Investment: No Pain, No Gain: Our Man's Portfolio: Little 'uns show big returns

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The Independent Online
AFTER SEVEN months the no pain, no gain portfolio is comfortably in profit with 11 of the 14 constituents recording gains - some of them quite spectacular - and the three laggards suffering only modest reverses.

Allied Domecq, the Montana restaurant chain and the leisure group Springwood have achieved the most eye-catching performances.

The complicated Allied pubs sale to Punch Taverns is still going through and it is not yet clear whether the portfolio will be able to achieve an all-cash result. Under the mix and match offer, Allied shareholders may end up with some Bass shares, even if they opt for all cash.

A service for selling any unwanted Bass stock is being established and small shareholders, such as the no pain, no gain portfolio, could end up with such a small parcel of shares that it would be wise to take advantage of the facility with its 0.2 per cent commission charge.

Montana is also the subject of corporate action, being taken over by AIM-listed Hartford. I have decided for the time being at least to stay with the enlarged group, being run by Montana's creator Kevin Finch.

Since I descended on Springwood, the leisure group run by Adam Page, the shares have attracted a strong following with, I believe, veteran tipster Jim Slater advocating their merits. The company was clearly undervalued in June at my 131.5p buying price. The shares were a complete steal in March when the price touched 64p.

Last month an upbeat Mr Page said interim profits had jumped from pounds 516,000 to approaching pounds 1.2m and indicated further expansion of his Zanzibar night club chain was underway.

Gowrings, the garage-to-fast-food group, is another to justify my faith, with a 22 per cent profits advance to pounds 491,000, and builder Galliford has chipped in with a robust 19 per cent year's profits increase to pounds 4.5m. They built almost 550 houses in the year and has sold 30 per cent of this year's forecast output of 625 homes. The group's land bank should run for three years and its average selling price should improve to just below pounds 100,000, thanks to inflation and a greater emphasis on more upmarket dwellings. With margins improving on the construction side there are hopes profits will stretch to pounds 6m this year.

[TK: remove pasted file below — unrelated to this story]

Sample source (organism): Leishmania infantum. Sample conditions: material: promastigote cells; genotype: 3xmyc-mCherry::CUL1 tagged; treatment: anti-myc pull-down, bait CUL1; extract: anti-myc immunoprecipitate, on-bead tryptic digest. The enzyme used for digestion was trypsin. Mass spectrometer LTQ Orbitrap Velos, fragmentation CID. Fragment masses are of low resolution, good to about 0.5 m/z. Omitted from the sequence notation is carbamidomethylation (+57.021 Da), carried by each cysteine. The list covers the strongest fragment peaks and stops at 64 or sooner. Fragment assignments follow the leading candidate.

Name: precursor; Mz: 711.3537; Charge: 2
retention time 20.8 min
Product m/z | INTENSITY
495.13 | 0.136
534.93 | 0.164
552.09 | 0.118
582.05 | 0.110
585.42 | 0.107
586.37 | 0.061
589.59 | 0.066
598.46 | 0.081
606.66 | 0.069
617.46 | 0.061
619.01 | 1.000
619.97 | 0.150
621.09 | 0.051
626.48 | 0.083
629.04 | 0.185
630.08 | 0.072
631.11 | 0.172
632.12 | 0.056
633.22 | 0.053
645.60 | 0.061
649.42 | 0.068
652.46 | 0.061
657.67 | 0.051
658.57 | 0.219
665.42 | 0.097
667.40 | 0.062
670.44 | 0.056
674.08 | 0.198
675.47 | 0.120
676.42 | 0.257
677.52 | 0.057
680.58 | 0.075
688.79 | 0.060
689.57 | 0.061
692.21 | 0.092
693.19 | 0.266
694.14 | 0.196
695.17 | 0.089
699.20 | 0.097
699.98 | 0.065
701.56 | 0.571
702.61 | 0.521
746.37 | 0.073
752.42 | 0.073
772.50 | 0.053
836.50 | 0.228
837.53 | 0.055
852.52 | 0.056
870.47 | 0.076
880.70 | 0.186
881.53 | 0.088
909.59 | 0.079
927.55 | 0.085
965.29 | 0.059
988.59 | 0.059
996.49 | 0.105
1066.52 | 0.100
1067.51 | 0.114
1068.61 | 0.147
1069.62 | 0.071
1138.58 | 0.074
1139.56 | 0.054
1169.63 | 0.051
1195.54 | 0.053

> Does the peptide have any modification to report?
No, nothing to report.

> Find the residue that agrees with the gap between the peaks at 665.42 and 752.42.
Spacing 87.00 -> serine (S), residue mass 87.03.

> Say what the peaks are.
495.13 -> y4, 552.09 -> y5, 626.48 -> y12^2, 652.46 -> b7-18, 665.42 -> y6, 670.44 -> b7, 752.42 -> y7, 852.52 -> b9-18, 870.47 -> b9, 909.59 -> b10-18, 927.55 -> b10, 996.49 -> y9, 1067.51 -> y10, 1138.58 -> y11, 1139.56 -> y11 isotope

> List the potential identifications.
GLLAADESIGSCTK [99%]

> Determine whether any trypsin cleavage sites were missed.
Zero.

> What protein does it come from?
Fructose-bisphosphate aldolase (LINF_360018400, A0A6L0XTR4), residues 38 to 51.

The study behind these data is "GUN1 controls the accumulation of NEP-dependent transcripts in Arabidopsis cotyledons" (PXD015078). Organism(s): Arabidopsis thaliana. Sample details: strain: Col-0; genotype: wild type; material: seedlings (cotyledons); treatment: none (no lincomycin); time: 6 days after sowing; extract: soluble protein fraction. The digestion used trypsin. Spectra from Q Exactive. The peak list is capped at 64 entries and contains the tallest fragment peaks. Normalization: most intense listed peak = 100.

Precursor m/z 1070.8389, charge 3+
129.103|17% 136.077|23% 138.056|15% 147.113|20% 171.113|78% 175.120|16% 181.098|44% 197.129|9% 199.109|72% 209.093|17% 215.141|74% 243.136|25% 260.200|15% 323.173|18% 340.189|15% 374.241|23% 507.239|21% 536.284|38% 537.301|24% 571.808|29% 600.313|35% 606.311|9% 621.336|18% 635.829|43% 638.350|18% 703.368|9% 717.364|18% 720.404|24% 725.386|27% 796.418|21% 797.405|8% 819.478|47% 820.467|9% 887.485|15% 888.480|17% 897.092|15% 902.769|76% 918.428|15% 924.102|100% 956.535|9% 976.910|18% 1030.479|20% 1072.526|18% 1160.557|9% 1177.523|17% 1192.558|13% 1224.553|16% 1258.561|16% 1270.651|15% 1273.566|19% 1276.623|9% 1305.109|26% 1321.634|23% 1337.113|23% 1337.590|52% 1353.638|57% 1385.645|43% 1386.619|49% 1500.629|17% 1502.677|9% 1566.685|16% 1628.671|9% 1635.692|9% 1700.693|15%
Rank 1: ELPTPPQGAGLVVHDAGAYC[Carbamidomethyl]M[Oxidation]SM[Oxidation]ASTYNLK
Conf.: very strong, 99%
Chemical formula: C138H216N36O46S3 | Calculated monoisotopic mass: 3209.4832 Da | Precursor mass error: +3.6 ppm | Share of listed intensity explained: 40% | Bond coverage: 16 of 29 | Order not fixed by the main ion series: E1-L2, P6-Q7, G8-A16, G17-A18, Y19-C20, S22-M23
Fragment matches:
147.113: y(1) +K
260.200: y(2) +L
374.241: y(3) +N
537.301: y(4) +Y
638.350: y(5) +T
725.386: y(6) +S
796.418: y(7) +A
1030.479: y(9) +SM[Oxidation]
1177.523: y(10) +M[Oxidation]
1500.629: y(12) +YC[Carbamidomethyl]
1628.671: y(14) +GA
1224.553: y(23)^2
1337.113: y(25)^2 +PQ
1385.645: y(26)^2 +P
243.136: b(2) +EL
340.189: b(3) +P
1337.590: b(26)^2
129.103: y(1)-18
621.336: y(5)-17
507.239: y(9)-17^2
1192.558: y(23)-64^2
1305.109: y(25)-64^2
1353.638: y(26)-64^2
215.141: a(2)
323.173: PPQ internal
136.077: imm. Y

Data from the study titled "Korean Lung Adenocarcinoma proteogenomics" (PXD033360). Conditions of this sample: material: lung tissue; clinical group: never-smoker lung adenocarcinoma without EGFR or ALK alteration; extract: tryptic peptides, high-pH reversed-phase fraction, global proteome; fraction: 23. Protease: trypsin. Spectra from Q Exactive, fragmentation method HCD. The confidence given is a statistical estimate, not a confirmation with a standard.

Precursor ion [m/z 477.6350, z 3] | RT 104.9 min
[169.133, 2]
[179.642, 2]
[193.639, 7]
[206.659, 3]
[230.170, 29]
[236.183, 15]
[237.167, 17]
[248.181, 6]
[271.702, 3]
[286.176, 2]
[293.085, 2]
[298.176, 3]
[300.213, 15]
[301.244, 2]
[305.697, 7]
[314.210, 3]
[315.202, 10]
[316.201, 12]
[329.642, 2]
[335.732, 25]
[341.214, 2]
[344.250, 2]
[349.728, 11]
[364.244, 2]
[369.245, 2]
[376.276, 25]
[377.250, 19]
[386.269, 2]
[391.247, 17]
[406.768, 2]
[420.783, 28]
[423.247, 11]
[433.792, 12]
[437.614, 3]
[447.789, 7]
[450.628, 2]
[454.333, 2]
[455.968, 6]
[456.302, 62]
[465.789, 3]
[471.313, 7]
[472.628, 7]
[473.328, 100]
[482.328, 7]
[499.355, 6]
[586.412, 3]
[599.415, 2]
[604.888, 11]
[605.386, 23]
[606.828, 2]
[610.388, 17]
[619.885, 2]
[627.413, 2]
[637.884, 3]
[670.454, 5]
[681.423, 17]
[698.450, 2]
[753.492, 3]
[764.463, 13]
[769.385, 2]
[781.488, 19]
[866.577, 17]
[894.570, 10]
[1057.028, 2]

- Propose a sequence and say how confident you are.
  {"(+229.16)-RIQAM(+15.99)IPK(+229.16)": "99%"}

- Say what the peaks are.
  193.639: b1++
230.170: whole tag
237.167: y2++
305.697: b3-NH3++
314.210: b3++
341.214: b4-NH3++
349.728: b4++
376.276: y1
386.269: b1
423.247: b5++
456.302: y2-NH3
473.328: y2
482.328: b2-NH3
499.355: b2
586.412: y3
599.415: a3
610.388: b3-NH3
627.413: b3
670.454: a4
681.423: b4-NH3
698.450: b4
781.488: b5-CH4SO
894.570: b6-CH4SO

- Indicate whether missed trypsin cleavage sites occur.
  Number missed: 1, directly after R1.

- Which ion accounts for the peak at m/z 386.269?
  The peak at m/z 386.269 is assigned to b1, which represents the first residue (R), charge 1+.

Of the others which have hit the up road Anglo Pacific, after encouraging noises, remains an intriguing proposition, and retailer Era has moved ahead after a significant seller was mopped up. Although it will report its traditional interim loss, prospects for the full year continue to improve. The three laggards - City of London, Merrydown, and S&U - although so far disappointing investments, are not creating concern. Regal Hotel still represents the portfolio's major casualty. Interim figures recently were pretty awful although not quite as bad as had been feared after June's profits warning. The company has put 36 of its 114 hotels on the market and hopes to pull in around pounds 70m. The shares are off their 18p low, reaching 22p. I tipped them at 29.5p in February; they were kicked out of the portfolio in July at 18.75p.

For anyone still hanging on, the hotel industry is still attracting considerable corporate activity and there remains a distinct possibility a bidder will take the company out of its misery. If Regal continues to soldier on as a stand-alone company, the planned restructuring of its hotel spread and a more focused and leaner approach by its management could make the shares a rewarding recovery stock. But there is not much chance they will again be checked into the no pain, no gain portfolio.

It is intriguing that the portfolio's only Footsie stock, Allied, has done well while its one mid-capper, the takeover-prone Safeway super- market chain, has just kept its trolley in front.

With the exception of Montana the rest of the pack lurk among the small caps. It has so far been a good year for the little 'uns with the all- small index riding at nearly an all-time high.

It could be argued the small cappers are merely making up for past weakness but with blue chips often looking stretched - although not when measured against the Dow Jones Average - more institutional investors are being forced to take a much closer interest in the shares lurking outside the top 350.